Three make a party: Moët Hennessy x Svami mixers

From left to right: Glenmorangie with Tangerine Highball, Hennessy with Spiced Gingerale, and Belvedere wth Pomelo Spritz   | Photo Credit: Assad Dadan

Failure can be as much a cause for cheer as success, but not when it comes to your cocktail. So when Sophia Sinha, marketing head for Moët Hennessy (MH) India, concocted a “terrible cocktail” by her own reckoning out of pantry staples during the lockdown last year, it was something not to be laughed away.

“I am a good cook but I can’t make cocktails,” she chuckles. She was not alone either. Social media then was full of posts about “pantry mixologists”, people concocting drinks with whatever ingredients they had at home, aspiring to imaginative DIYness, but failing to pour palatable or consistent drinks into their coupes.

It was this failure that led Sinha to pick up the phone to Shehan Minocher, brand ambassador of MH in India, and the company’s resident bar expert, to discuss the idea of creating mixers that could go with some of the luxe alcohol the French major sells. The result has now been unveiled. MH has collaborated with home-grown brand Svami, a leader in the non-alcoholic drinks category, to produce three fairly sophisticated mixers: a pomelo ‘spritz’, tangerine ‘highball’, and cinnamon and pepper-accented ginger ale — to go with the conglomerate’s top-of-the-line brands Belvedere (vodka), Glenmorangie (single malt) and Hennessy VS (cognac) respectively. Home consumers who buy these spirits get packs of mixers matched with the spirit.

Aneesh Bhasin, Sophia Sinha, and Shehan Minocher

Aneesh Bhasin, Sophia Sinha, and Shehan Minocher   | Photo Credit: Special arrangement

When opposites meet

This collaboration is interesting for more reasons than taste alone. Its significance lies in the fact that this is the first time in India that a spirits major is joining forces with a non-spirits drinks company to address changing consumer tastes and habits.

Developed markets globally have been seeing phenomenal growth in the non-alcoholic, “not quite mocktails” category since 2018-19. The founding brand of this category, Seedlip (a complex botanicals-based formulation that mimics gin) came into its own around then with listings at Selfridges and top London bars. A host of similar start-ups have followed suit, the likes of My Celtic Soul (‘whisky’-esque), Spiritless Kentuky 74 (‘bourbon’), Fluere (‘rum’), Ritual Zero Proof (‘tequila’) and so on.

The category as a whole should have hurt spirits majors. Except that some of the biggest companies globally were quick to recognise changing trends and jump on to this bandwagon. Diageo, in fact, picked up a 20% stake in Seedlip pretty early in its incubation (in 2016), and, more recently, last year, Pernod Ricard UK partnered with the South African award-winning Ceder’s (a non-alcoholic ‘gin’).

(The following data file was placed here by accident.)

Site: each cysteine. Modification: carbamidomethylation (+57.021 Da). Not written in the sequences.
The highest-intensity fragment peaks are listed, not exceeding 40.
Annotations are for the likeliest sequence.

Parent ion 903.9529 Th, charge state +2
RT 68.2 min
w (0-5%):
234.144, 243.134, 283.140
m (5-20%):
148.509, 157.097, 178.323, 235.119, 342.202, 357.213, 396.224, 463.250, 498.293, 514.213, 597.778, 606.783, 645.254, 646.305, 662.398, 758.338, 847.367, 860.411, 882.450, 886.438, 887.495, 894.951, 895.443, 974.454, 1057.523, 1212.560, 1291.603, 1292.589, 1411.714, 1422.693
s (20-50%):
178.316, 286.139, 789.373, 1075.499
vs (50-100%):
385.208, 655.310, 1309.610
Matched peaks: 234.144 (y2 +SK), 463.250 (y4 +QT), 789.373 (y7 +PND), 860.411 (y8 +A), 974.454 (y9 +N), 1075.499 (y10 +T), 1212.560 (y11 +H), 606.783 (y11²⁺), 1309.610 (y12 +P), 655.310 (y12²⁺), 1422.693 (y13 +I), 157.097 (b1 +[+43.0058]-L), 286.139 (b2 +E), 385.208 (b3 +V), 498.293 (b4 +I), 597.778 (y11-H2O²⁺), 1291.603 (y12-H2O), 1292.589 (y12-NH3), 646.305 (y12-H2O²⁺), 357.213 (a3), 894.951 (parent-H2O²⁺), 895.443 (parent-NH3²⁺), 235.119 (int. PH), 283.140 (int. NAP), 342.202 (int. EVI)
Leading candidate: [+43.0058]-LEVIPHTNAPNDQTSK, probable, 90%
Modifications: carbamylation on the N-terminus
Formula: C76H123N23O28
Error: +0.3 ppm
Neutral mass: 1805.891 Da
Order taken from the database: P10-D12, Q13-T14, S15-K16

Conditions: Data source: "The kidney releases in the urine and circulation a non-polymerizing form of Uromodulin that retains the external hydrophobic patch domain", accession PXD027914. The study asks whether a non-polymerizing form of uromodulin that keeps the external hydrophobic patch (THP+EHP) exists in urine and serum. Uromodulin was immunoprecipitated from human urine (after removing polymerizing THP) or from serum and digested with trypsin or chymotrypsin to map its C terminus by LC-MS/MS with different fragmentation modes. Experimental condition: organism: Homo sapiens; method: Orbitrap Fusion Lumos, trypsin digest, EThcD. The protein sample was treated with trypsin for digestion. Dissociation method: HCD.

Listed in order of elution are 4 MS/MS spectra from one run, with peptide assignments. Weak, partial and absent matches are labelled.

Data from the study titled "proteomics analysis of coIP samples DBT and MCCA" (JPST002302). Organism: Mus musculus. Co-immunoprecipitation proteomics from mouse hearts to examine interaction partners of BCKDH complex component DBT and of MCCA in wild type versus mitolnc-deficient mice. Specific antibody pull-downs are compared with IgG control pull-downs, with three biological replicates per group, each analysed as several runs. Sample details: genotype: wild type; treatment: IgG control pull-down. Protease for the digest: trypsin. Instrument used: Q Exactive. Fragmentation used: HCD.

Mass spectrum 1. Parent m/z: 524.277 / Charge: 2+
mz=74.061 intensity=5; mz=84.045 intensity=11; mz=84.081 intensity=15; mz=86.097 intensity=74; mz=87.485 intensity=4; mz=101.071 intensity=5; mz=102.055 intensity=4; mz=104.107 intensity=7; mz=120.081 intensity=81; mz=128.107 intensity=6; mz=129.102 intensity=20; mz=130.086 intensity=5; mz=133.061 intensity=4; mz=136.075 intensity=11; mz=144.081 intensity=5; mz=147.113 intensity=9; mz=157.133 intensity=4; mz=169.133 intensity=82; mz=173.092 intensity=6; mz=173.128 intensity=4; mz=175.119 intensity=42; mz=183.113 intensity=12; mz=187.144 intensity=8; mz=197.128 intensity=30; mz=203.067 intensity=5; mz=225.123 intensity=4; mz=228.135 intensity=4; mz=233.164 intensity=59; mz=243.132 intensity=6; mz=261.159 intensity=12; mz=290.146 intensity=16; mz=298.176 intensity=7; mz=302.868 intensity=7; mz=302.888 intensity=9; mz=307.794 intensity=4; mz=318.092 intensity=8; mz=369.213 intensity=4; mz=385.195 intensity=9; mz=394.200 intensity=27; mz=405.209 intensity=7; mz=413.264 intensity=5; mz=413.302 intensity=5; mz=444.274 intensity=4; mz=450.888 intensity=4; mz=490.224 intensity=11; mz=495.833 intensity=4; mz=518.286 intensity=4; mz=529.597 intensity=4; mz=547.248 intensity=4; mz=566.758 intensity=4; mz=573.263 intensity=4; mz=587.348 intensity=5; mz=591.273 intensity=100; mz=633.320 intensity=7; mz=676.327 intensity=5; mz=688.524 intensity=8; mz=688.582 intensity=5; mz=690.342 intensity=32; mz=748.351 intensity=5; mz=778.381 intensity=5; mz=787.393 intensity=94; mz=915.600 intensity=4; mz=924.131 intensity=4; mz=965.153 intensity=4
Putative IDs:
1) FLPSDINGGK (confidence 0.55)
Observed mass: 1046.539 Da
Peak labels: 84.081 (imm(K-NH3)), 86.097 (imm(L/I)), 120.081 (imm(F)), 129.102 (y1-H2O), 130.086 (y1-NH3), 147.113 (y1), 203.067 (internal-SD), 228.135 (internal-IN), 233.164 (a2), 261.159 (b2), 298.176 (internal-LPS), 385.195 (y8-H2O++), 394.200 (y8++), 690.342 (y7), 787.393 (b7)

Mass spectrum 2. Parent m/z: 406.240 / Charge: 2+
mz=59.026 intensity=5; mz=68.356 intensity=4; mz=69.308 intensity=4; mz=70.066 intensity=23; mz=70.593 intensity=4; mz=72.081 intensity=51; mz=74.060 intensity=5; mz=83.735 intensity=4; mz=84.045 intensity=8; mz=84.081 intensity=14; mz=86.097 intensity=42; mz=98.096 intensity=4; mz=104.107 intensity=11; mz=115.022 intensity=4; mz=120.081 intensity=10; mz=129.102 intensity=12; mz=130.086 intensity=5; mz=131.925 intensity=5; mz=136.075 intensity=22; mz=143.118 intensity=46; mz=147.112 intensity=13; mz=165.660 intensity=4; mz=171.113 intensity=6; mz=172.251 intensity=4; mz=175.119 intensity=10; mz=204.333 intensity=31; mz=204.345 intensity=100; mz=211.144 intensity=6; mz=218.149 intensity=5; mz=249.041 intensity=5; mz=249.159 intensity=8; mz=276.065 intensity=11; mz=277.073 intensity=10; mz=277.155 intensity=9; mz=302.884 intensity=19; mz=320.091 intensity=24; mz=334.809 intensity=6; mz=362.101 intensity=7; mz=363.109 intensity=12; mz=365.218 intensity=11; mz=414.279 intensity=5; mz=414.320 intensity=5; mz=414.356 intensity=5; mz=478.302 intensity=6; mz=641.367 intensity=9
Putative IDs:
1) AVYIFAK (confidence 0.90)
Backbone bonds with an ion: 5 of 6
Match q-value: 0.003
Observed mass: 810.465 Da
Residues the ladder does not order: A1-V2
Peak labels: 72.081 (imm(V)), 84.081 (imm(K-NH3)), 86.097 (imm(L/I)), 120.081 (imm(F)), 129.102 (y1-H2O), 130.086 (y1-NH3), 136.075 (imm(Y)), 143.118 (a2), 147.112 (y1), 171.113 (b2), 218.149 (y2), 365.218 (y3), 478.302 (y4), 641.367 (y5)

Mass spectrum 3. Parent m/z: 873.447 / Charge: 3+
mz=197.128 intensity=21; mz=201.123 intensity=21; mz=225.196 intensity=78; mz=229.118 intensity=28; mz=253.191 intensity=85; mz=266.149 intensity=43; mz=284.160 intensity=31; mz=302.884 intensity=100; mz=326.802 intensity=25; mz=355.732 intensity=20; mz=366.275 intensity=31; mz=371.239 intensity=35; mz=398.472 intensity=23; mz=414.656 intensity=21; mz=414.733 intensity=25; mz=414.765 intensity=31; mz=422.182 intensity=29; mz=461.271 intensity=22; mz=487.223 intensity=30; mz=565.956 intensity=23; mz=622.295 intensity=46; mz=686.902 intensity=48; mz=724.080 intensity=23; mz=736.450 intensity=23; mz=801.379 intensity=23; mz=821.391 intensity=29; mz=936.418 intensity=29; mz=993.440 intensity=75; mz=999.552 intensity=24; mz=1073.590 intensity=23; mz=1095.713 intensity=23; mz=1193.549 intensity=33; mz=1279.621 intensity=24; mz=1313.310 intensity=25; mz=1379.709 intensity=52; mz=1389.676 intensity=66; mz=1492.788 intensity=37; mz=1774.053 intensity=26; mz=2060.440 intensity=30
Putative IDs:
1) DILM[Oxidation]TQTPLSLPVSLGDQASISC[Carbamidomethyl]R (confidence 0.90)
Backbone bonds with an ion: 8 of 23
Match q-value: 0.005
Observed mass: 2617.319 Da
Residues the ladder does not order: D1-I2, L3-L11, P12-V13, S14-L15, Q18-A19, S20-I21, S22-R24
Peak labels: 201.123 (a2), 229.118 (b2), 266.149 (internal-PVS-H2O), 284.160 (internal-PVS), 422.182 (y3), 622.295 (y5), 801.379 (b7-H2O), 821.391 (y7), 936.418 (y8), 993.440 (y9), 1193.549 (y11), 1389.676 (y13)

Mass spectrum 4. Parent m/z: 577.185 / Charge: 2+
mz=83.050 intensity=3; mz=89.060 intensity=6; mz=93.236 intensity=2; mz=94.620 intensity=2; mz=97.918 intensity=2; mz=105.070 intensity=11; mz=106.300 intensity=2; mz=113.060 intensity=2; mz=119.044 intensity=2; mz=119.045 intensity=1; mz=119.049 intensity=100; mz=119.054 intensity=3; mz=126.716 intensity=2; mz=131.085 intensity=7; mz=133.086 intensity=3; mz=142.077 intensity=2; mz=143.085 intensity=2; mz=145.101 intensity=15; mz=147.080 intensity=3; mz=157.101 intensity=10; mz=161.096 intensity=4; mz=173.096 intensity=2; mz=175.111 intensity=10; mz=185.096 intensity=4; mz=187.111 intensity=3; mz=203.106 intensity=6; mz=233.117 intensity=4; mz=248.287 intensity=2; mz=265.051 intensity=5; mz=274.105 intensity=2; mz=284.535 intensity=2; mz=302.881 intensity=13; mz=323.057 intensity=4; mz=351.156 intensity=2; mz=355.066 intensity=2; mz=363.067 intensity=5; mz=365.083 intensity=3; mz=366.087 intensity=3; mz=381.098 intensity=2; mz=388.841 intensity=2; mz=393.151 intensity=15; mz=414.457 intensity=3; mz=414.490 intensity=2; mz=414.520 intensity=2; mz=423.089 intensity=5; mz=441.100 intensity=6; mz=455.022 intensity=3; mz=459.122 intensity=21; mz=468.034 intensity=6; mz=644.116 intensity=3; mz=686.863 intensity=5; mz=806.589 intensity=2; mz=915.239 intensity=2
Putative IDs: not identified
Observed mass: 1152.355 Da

Pomelo Spritz and Spiced Gingerale

Pomelo Spritz and Spiced Gingerale  

Bringing choice to the table

In India, the MH x Svami tie up is the first in this space — and the first globally, too, for MH. “Last year, as home consumption shot up, we did a small collaboration with Pernod Ricard,” says Svami co-founder Aneesh Bhasin. “But this is the first big tie-up where we have been contracted to make mixers exclusively for top-of-the-line brands.”

A no-fail DIY
  • So, what is in the bottles? The pomelo spritz steers clear of the syrupy elderflower terrain currently fashionable in Indian metros and is a sophisticated, dry style (it is a zero-sugar drink). The tangerine highball is a tweaking of the classic whisky-orange pairing and is apt with Glenmorangie’s nose and palate of fruity and fresh lemon, apple, and vanilla creaminess. But my personal favourite is the more complex cinnamon and black pepper-accented ginger ale with Hennessy, an unconventional choice for a cocktail spirit in India, even though it is intrinsic to the portfolio. It will be interesting to watch how this fares in India. As also, the Glenmorangie cocktail — particularly when it goes to traditional luxury, but non-metro, markets like Ludhiana. “I am waiting to see if someone calls up to say ‘what are you doing to my single malt’,” laughs Sinha.

For Svami, launched in early 2018, this is an important landmark. Just before Bhasin and his co-founders had come up with their lean tonic water — cracking the category till then dominated by sugary stuff — I had run into him socially in Mumbai and landed up going for a microbrewery crawl through Andheri with him and chef Saransh Goila. After a rather long evening out, Bhasin had taken us to his office, where we had tasted the still-under experimentation tonic water.

It has been an eventful journey since then for Svami, now a market leader with a wide product range, including non-alcoholic gin and tonic, rum and cola, and most recently a “2 cal” cola (the equivalent of a diet cola). “We are pricing these slightly higher than mass brands since the aim is to go for scale instead of being a niche player,” says Bhasin.

This is an important ambition. The spurt in the craft category of both alcoholic and non-alcoholic drinks in the last two years means that a bevy of entrepreneurs are now in the game, but most remain inconsequential with limited reach and production. With its own state-of-the-art 18,000 sq ft manufacturing facility and reach in tier 1 and 2 cities (the aim is to go to the kirana store level), Svami is getting bigger. The big brand tie up will boost its footprint and cred further.

Our code of editorial values

Related Topics
This article is closed for comments.
Please Email the Editor

Printable version | Nov 30, 2021 10:07:05 PM |

Next Story